Thursday, May 17, 2007

the Cuban Missile Crisis and Richard J. Hughes

I lived in a block growing up that was named after a prominent psychiatrist at Hackensack Hospital. Appropriately named. There were no boys on my block that didn't tower over me in age but there were two girlup the street that I played with. They were the Mills girls. One was two years older than me and one was two years younger than me. They were exciting people to be around and they had exciting imaginations. The older girl was a horse nut and the younger one was into politics and the movies. Every summer we had imaginary horse shows.

They dragged around a little red wagon that was emblazoned with campaign stickers supporting Democratic party candidates from New Jersey since 1958. There was the bumper sticker for Robert B. Meyner. There was the bumper sticker for Harrison A. Williams. There was, as should be expected, a few Kennedy stickers. The newest sticker they had was for Richard J. Hughes, who was, at that time, running for governor in New Jersey.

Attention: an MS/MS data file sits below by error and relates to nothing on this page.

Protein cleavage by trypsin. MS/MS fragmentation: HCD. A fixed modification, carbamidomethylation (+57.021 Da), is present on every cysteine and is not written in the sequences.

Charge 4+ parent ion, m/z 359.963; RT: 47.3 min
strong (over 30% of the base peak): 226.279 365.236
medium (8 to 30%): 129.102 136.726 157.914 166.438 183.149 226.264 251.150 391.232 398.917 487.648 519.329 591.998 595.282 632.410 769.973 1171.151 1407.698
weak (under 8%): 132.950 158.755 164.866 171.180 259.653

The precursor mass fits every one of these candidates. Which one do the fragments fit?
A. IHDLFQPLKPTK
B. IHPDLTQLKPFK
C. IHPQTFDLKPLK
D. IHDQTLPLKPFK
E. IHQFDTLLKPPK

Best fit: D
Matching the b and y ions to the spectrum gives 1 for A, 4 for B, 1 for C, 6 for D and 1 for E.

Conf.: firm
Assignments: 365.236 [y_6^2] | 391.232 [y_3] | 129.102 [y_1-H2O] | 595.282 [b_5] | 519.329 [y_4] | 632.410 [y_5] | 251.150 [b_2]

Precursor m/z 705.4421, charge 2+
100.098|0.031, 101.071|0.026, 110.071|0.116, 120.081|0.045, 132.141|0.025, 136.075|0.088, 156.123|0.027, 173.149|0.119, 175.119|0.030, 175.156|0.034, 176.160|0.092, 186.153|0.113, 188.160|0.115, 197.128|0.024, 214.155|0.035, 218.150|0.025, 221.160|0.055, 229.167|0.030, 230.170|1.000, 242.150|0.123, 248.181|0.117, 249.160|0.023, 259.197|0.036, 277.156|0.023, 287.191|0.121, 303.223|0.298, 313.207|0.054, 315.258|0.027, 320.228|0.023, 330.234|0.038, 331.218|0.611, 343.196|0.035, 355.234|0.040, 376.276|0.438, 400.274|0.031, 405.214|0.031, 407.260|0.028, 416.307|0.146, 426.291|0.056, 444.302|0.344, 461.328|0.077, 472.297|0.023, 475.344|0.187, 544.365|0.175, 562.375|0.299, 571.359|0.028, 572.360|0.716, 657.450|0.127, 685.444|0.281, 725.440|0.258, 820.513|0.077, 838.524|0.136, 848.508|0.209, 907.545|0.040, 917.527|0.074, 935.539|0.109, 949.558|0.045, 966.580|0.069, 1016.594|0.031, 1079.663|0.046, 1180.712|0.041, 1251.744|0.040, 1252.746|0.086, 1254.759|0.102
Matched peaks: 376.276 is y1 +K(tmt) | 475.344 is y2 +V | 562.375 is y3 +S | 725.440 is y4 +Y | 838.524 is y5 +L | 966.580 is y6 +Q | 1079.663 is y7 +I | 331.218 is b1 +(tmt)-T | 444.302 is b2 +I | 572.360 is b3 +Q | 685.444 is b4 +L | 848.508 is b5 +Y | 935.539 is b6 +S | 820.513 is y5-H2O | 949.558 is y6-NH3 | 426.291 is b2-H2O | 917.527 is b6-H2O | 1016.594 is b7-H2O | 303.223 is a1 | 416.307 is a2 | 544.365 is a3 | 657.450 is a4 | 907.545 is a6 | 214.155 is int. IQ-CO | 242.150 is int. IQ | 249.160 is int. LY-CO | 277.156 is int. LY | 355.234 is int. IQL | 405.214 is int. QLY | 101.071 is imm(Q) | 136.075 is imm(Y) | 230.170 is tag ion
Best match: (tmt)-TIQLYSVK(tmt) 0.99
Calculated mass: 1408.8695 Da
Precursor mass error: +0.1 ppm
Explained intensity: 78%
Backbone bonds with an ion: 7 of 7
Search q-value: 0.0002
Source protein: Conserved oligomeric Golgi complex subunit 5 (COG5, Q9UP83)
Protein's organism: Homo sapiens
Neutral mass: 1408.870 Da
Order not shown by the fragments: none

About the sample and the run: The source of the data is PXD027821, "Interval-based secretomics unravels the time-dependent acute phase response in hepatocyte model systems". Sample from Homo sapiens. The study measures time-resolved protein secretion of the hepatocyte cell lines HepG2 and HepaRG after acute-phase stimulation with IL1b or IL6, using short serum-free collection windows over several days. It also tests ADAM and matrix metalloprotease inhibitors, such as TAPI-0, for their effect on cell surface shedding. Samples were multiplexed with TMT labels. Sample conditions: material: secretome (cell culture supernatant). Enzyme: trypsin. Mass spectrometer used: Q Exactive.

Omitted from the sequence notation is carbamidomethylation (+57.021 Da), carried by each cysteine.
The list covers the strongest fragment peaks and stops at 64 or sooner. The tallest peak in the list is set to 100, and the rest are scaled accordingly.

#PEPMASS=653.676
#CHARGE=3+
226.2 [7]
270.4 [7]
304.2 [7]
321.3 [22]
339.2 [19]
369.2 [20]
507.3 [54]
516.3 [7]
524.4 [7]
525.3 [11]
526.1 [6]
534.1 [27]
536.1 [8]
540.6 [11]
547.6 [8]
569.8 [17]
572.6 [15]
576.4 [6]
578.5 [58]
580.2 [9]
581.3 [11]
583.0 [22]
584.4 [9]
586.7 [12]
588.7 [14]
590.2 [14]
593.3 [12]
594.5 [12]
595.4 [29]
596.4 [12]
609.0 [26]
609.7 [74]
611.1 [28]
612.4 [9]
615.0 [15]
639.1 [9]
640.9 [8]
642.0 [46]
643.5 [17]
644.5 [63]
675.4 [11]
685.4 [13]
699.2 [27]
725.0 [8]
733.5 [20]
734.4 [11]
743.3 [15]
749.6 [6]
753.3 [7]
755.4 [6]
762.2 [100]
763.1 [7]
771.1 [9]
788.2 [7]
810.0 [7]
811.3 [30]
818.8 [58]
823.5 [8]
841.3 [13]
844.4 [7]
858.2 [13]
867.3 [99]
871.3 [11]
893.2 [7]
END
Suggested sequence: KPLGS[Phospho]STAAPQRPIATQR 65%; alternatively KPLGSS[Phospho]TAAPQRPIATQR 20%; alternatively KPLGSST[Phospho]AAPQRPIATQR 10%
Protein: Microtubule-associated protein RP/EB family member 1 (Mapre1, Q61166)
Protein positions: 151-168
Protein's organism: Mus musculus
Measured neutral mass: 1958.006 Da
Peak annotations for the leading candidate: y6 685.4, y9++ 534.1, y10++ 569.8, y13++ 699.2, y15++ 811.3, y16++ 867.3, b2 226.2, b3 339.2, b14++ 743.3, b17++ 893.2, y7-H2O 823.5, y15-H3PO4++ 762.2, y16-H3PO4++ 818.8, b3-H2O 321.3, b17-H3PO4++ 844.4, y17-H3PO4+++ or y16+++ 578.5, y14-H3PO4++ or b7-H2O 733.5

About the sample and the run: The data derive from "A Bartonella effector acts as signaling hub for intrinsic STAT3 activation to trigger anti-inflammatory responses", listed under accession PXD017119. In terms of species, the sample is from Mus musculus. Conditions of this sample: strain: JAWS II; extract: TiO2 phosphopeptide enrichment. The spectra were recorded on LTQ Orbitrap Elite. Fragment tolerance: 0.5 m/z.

I always will remember the horse shows we had in the Mills backyard. And there were the happy summer hours shooting rubber arrows and listening to the older girl talk.

Come fall there was a big story in the neighborhood. The newly elected governor was making an appearance at the Young Democrats headquarters in Maywood, New Jersey. We waited an interminable time. There was a tv in the window of the headquarters. John F. Kennedy was on the tv and he was giving a speech about missiles being found in Cuba.

Finally Richard J. Hughes arrived in a car. He had the reddest face I ever saw. My mother said that was because he had high blood pressure. He shook a few hands and autographed the Mills wagon. I always thought after that that governors always had reddish faces.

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